LGBTQ employees in the United States have become more and more visible in American society in the past few decades, but the legal issues surrounding their standing in the workplace is far from clear. While LGBTQ folks in states like California enjoy certain guarantees of recourse thanks to FEHA (Fair Employment and Housing Act) of 1992, there is still no analogous federal law in place.
This year, the Supreme Court may have to finally address this discrepancy. Various federal plaintiffs and appellants have asserted for years that Title VII of the Civil Rights Act of 1964 (banning sex discrimination) should also ban sexual orientation discrimination. Two cases—Hively v. Ivy Tech Community College of Indiana, No. 15-1720 (7th Cir. 2017) and Zarda v. Altitude Express No. 15-3775 (2d Cir. 2017) have produced conflicting interpretations of Title VII in 2017, making it ripe for Supreme Court cert.
Title VII asserts that discrimination based on “race, color, religion, sex, or national origin […]” 42 U.S.C. § 2000e-2(a) is prohibited. The plaintiffs in Hively and Zarda premised their federal cases on the prohibition of “sex” discrimination.
In the Seventh Circuit, Hively, a community college teacher, had applied for multiple jobs and had been denied a promotion, and was ultimately fired for, according to her, discriminatory and prejudicial attitudes about her sexual orientation. An out lesbian, she felt her identity was the primary motivation for her termination.
The judges of the Seventh Circuit skirted the question of whether to add sexual orientation as a distinct category protected by Title VII. They instead asked whether, if Hively were a man, would she be treated differently for being in a relationship with a woman? The court asserted the following:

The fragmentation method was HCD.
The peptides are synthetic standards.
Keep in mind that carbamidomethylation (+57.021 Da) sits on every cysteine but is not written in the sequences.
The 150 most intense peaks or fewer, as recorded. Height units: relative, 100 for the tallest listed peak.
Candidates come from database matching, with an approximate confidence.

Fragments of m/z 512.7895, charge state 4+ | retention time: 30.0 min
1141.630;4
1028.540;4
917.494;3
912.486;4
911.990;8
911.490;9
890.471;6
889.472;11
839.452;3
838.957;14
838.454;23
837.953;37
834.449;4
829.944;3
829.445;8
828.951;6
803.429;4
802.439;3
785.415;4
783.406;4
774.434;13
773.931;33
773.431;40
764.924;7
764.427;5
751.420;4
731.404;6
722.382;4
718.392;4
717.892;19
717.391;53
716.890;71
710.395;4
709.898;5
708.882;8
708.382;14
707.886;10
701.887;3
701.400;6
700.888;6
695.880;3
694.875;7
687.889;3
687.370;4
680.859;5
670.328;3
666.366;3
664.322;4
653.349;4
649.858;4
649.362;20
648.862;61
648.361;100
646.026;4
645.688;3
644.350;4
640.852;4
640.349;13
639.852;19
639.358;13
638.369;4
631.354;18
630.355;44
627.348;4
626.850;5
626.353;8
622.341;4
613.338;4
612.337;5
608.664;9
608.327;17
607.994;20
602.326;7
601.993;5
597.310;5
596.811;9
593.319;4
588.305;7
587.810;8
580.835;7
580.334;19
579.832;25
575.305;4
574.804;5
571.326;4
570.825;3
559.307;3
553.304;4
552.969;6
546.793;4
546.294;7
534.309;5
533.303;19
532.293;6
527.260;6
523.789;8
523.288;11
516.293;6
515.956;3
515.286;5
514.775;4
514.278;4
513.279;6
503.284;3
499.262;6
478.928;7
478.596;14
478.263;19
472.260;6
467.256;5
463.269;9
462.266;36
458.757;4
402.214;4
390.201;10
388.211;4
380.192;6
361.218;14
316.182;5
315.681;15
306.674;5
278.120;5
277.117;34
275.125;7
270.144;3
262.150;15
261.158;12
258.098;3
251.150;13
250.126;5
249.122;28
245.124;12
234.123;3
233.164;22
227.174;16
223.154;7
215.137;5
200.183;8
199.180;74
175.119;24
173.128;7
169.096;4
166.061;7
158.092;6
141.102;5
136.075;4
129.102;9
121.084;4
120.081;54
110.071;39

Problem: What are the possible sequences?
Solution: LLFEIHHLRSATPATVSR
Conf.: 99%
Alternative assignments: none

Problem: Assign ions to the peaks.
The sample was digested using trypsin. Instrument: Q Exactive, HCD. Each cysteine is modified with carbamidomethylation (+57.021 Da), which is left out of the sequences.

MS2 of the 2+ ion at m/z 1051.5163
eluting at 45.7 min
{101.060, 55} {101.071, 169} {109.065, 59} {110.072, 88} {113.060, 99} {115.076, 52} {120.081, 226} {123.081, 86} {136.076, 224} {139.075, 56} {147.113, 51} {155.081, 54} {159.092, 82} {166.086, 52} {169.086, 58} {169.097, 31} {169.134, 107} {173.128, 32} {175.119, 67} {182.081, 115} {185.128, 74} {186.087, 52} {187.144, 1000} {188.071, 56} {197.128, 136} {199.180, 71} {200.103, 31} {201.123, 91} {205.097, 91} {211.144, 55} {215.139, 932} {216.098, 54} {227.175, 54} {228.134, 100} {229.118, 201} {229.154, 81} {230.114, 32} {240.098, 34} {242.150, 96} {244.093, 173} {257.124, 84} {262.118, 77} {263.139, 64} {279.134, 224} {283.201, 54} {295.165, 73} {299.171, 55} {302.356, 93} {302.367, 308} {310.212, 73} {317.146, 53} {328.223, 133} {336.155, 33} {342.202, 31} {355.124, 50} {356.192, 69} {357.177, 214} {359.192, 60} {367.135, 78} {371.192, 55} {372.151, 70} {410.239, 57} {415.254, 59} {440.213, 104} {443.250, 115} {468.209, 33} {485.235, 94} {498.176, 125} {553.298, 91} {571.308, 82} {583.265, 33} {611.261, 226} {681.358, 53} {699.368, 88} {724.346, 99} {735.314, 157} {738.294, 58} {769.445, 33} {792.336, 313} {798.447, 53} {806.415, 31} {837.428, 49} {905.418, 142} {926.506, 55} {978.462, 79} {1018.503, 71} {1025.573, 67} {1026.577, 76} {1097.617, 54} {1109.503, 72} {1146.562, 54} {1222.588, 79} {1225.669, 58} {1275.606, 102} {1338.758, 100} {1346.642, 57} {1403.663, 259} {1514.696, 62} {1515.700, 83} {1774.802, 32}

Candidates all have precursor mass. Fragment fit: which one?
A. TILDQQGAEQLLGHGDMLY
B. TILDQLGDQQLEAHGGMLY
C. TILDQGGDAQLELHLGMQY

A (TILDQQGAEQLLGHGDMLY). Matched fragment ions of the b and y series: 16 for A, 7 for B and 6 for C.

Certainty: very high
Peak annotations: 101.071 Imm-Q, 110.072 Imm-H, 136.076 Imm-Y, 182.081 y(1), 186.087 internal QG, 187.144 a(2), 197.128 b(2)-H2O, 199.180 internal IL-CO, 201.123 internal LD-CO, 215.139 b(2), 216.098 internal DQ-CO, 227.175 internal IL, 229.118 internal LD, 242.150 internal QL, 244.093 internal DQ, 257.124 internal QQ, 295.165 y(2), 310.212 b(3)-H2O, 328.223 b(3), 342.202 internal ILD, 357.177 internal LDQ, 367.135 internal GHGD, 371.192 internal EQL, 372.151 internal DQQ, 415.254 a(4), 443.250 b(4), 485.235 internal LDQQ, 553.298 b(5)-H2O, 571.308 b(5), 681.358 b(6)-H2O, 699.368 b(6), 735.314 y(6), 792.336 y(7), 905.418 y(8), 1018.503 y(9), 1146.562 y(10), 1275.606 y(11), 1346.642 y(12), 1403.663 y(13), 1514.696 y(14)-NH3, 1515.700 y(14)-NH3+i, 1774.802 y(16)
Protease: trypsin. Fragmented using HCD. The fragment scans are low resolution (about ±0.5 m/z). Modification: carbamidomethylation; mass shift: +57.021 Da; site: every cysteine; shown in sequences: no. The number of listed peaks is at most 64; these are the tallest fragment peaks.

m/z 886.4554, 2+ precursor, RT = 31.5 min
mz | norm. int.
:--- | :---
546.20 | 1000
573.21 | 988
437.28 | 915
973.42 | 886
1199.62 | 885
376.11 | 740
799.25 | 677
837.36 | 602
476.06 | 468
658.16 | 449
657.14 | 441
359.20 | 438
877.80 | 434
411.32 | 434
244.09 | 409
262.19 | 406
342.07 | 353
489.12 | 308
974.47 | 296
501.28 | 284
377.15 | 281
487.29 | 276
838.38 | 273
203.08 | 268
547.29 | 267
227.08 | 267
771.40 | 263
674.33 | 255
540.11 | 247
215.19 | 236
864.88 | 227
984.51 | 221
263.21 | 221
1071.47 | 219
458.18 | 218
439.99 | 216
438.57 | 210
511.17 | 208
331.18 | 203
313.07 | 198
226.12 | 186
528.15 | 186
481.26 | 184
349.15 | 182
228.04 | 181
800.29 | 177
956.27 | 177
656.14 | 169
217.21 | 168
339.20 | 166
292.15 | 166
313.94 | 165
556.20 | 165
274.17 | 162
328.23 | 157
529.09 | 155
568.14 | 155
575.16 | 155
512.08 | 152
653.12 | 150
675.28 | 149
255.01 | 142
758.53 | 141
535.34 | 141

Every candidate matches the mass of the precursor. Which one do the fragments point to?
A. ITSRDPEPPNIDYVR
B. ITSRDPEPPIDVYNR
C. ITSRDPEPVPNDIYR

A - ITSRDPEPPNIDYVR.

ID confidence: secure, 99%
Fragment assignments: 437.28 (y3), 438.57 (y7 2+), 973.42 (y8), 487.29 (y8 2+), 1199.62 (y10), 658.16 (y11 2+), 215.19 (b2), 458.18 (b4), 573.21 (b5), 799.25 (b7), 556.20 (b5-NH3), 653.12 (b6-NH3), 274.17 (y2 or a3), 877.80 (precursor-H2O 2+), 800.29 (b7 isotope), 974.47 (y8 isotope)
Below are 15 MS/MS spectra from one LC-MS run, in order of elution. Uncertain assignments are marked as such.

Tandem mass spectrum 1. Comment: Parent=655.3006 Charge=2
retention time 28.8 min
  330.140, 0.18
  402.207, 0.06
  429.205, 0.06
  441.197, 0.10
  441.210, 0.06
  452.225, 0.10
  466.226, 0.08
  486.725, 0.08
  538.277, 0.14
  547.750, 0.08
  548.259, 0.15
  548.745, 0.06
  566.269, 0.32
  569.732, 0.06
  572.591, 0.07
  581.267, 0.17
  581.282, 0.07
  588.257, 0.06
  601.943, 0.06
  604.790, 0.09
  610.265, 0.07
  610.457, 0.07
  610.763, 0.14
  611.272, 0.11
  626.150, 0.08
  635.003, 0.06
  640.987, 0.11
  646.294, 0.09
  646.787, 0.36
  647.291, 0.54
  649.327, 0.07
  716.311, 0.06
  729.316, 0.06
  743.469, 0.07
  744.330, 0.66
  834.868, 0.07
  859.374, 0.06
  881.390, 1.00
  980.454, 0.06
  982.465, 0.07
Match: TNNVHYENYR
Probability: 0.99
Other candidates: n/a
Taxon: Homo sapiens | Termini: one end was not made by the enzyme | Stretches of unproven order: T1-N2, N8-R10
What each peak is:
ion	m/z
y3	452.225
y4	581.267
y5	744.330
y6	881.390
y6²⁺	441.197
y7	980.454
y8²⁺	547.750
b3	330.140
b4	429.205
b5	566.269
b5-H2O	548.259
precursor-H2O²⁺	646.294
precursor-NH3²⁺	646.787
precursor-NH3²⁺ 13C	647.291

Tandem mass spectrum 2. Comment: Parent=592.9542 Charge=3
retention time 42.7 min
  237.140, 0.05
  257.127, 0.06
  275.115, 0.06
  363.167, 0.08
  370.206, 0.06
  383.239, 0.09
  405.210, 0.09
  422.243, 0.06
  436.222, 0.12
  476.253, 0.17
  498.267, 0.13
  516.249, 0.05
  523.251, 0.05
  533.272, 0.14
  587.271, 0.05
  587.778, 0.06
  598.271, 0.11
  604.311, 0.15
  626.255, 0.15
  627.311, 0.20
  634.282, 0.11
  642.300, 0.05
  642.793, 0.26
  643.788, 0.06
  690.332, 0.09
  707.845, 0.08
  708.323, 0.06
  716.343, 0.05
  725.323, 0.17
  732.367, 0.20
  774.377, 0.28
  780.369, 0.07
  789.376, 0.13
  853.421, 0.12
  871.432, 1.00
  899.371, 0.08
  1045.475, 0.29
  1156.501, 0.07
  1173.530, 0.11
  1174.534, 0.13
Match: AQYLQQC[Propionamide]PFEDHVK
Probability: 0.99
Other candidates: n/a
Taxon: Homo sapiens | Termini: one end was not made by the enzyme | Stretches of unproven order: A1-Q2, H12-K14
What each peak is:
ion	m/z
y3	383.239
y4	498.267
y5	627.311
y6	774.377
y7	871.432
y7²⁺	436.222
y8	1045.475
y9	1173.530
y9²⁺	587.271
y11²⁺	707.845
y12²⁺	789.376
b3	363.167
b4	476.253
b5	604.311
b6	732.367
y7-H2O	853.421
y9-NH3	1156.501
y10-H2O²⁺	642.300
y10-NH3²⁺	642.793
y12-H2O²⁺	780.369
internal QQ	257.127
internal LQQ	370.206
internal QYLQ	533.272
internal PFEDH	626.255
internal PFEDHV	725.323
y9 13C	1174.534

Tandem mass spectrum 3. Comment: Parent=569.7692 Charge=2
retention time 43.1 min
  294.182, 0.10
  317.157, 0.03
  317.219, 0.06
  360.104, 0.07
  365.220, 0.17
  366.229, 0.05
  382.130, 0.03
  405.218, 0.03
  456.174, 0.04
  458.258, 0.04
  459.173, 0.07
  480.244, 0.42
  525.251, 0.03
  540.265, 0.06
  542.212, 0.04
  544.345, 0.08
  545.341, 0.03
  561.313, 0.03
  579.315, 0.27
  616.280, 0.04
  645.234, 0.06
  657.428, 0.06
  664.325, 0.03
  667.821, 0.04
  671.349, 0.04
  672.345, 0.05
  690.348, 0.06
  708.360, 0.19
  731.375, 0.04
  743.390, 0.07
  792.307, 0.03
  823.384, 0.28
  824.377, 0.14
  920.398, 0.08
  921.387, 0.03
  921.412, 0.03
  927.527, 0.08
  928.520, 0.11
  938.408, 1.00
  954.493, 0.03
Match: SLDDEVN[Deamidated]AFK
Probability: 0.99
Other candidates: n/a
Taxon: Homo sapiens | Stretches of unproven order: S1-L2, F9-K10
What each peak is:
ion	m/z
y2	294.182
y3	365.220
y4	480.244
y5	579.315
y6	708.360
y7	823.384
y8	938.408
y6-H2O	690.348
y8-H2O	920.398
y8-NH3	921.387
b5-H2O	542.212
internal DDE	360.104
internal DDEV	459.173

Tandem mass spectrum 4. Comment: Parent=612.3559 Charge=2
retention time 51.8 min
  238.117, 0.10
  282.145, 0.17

“Hively alleges that if she had been a man married to a woman (or living with a woman, or dating a woman) and everything else had stayed the same, Ivy Tech would not have refused to promote her and would not have fired her. […] This describes paradigmatic sex discrimination.”
In no uncertain terms, the Second Circuit ruled the exact opposite in Zarda. Here, the court ruled that the plaintiff’s identity as a homosexual man did not constitute a sufficient basis for protection under Title VII’s sex discrimination protections. For this court, pink painted nails were insufficient “[…] to establish the requisite proximity between his termination and his proffered instances of gender non-conformity.”
In contrast to the Seventh Circuit’s Hively decision, the Second Circuit ruled that Zarda’s homosexual dating habits were not considered a gender non-conforming activity and were not protected under federal law.
The circuit split makes the issue ripe for Supreme Court consideration. This dispute would provide interesting insight into rookie Supreme Court Justice Neil Gorsuch’s attitudes towards civil rights and LGBTQ issues.
While LGBTQ folks in California have strong protections against discrimination based on sexual orientation, many states have none. If the Supreme Court agrees with the Seventh Circuit, sexual orientation would be a protected category throughout the country. Practitioners, scholars, and businesses will be closely tracking developments.